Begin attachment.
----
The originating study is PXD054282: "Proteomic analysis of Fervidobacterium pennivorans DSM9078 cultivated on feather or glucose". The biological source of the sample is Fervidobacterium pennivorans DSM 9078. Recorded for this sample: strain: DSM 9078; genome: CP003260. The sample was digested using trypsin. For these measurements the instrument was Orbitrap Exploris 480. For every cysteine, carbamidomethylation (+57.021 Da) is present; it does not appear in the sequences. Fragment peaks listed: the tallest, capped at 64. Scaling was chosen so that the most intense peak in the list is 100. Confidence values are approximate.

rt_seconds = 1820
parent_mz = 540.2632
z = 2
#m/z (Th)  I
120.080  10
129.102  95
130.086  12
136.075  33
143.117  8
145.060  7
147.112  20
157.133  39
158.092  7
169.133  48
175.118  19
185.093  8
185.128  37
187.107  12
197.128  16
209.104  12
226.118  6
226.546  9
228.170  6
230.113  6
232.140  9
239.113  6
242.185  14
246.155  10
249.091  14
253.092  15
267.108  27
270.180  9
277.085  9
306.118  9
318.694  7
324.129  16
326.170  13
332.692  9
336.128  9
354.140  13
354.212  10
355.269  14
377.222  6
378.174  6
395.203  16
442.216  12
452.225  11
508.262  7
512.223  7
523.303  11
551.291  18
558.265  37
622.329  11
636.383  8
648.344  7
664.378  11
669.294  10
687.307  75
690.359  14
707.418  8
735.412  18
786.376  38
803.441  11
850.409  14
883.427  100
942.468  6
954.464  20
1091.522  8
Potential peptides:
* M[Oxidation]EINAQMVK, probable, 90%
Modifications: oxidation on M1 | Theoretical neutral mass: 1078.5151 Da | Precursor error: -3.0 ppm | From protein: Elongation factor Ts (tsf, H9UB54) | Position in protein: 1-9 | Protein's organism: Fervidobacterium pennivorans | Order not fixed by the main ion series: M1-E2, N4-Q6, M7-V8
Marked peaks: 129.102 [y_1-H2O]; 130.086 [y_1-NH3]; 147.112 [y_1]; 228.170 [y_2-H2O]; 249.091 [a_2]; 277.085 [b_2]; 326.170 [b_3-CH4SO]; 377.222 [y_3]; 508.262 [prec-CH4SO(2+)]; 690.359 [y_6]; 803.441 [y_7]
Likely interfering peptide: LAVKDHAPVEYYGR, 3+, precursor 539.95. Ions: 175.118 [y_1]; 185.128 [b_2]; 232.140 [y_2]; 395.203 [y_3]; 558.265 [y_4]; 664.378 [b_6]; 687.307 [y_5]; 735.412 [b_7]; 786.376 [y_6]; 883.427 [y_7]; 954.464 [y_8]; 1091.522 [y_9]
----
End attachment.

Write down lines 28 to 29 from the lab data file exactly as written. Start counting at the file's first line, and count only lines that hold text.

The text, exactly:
242.185  14
246.155  10